Portugal
Vila Real

Here you’ll find travel reports about Vila Real. Discover travel destinations in Portugal of travelers writing a travel blog on FindPenguins.

25 travelers at this place:

  • Day24

    Exploring Northern Portugal

    April 17 in Portugal

    Last Friday, Mike and I left Porto and turned the Peugeot north to the Minho Region known for its vino verde. Minho is a very mountainous region which borders Spain and has been fought over many times over the centuries. It is also the area which first broke free from Spain and became the original territory of modern day Portugal. I won’t explain any more than that because as best I can make out, the history of Portugal is about as convoluted as Italy’s. Well maybe not that bad, but more than I can take in on this trip.
    Mike planned the week and wanted to focus on hiking first in the National Park which covers much of the north area and includes a number of mountain ranges including the Serra Peneda where we landed. On Friday we arrived almost at the end of the road in the village of Soaja where long- horned cattle and their droppings were plentiful. Turns out tourist season doesn’t start until May when the weather is better. So we were the only guests in a big, stone house - Casa do Andro. They threw us the door keys and told us to report to the cafe for breakfast in the morning. We found the one place open for dinner and then shivered the night away in our very cold, personal casa. Those stone walls sure do retain the cold. Must be great in the summer.
    Next day we drove further east to the very , very end of the road. Up, up,to Peneda where we visited the huge church dedicated to Our Lady of Peneda - mostly a day trip for people coming from other places.
    . There are 12 very elaborate chapels -each one displaying one of the stations of the cross. I guess in September, the place is so packed with pilgrims that you can’t get past on the road . There are lots of well signed walking trails and We bundled up against the cold and did a beautiful hike through the forest. That night, once again , we were the only guests rattling around in the Peneda Hotel.And again, given the remote location, we only had a single choice for dinner - the hotel- but everyone fussed over us and the proprietor was very chuffed that we were Canadian. In a combination of Portuguese and French he explained that he has three relatives in Montreal (or maybe that he had been to Montreal 3 times, not sure. Three of something. ) We just kept nodding enthusiastically and he treated us to a very nice Reserva red from the Douro Valley and then Port. We left Peneda with woolly heads the next morning. Also we didn’t pay the bill because their bank machine wasn’t working but they didn’t seem too fussed . We paid it yesterday as soon as we could find the correct bank.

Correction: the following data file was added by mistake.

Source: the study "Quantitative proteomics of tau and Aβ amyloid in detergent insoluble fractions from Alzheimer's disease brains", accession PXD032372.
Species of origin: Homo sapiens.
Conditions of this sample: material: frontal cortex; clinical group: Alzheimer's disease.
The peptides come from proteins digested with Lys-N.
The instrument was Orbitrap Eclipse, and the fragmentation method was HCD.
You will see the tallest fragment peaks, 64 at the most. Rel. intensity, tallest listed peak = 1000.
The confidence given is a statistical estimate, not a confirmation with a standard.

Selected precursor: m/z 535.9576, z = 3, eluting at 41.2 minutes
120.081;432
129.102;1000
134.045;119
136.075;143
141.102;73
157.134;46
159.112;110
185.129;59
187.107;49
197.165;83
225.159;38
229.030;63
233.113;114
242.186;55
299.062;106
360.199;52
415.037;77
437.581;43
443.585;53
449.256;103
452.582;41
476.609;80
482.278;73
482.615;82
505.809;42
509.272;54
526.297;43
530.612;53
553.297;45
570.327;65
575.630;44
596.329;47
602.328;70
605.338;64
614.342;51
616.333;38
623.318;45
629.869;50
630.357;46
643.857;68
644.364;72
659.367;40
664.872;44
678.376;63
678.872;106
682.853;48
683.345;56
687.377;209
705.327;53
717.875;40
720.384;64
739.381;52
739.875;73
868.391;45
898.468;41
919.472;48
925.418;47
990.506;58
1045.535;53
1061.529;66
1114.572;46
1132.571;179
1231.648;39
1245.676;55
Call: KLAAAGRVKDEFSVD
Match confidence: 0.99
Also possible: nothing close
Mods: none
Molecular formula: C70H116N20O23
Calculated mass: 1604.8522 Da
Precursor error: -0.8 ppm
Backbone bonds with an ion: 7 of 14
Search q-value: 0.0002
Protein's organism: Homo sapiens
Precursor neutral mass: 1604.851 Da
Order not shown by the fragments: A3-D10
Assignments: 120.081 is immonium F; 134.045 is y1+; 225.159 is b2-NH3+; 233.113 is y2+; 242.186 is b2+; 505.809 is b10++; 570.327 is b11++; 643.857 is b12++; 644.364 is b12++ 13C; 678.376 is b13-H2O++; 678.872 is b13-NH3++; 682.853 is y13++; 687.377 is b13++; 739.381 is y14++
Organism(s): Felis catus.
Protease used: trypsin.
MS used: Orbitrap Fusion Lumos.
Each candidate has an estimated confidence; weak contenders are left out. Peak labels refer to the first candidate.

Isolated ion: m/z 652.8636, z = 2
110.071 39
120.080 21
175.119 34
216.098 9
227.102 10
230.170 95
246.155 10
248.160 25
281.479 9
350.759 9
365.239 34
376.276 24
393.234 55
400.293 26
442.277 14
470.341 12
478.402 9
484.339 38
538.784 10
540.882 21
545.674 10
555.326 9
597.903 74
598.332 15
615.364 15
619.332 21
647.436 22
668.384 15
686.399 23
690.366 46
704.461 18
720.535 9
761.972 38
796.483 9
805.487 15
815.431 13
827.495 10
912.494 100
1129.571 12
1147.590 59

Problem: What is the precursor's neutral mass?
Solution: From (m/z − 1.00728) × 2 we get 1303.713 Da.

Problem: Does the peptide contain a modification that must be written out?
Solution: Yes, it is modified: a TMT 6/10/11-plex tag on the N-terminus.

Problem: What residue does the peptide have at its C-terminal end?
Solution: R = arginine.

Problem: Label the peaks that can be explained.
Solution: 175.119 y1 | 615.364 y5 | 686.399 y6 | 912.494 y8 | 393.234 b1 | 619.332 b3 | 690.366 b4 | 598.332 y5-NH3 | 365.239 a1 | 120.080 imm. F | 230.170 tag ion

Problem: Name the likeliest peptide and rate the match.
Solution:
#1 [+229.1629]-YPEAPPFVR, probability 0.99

Mike has been doing such a great job driving on these roads. They are very steep and there are loads of switch backs and sheer cliffs where we’ve been the past few days. In the park we saw lots of wild horses that roam around the area. ( I’ll enclose a picture of the wild horses for Malcolm and Mason)
    On Sunday we made a stop in the very well preserved town of Guimares which was the first capital of Portugal but was moved because of all the attacks on the area and from the Region changing hands. It is a lovely medieval town a bit like Colmar in France. There was lots to see just walking around including the requisite drafty, medieval castle.Brrrr
    Finally , yesterday we found the sun and warmth back in the Douro Valley. We had a day visiting this area with Laura and Helen and have had another 2 lovely days in the village of Provezende - a very twisty, 12 km drive outside of Pinhao which is the main tourist spot. Wére comfortably settled in a very old country house which is the family home of the vineyard owners. They’ve converted some of the buildings to host visitors. We have done 2 very challenging walks in the area. Each one about 10km with punishing climbs and then steep tracks down, down. They’re is a reason I go to the gym! On every hike we have been rewarded with spectacular views over the wine region. Miles and miles of vineyards on the slopes , all the vines so perfectly lined up and held back on old stone walls. Small villages clinging to the edges of steep slopes. It is very peaceful walking around this area. We’ve met no other walkers and all the Riverboat cruisers get bused directly to the vineyards for tastings. The prevailing sounds are of tractors plowing the areas between the rows of grapes and theunceasing sound of yapping dogs - and their owners yelling at them to shut up.
    Today our hosts gave us an area map that included 5 small chapels and we hiked up and down to see each one. This afternoon we braved the roads again to visit Favairos which is famous for their muscat wines (a bit sweet for me but nice in small doses) and also their bread cooked over very old wood-fired stoves so it comes out more like pizza crust than bread. Tonight our hosts provided a full meal with wines from his vineyard. An enjoyable evening. We have certainly had a chance to taste lots of local wines and ports and to chat with many Portuguese people. Interestingly, our French has come in very handy as it seems that many Portuguese of non-professional classes have immigrated to France, Switzerland and Canada and then returned to Portugal.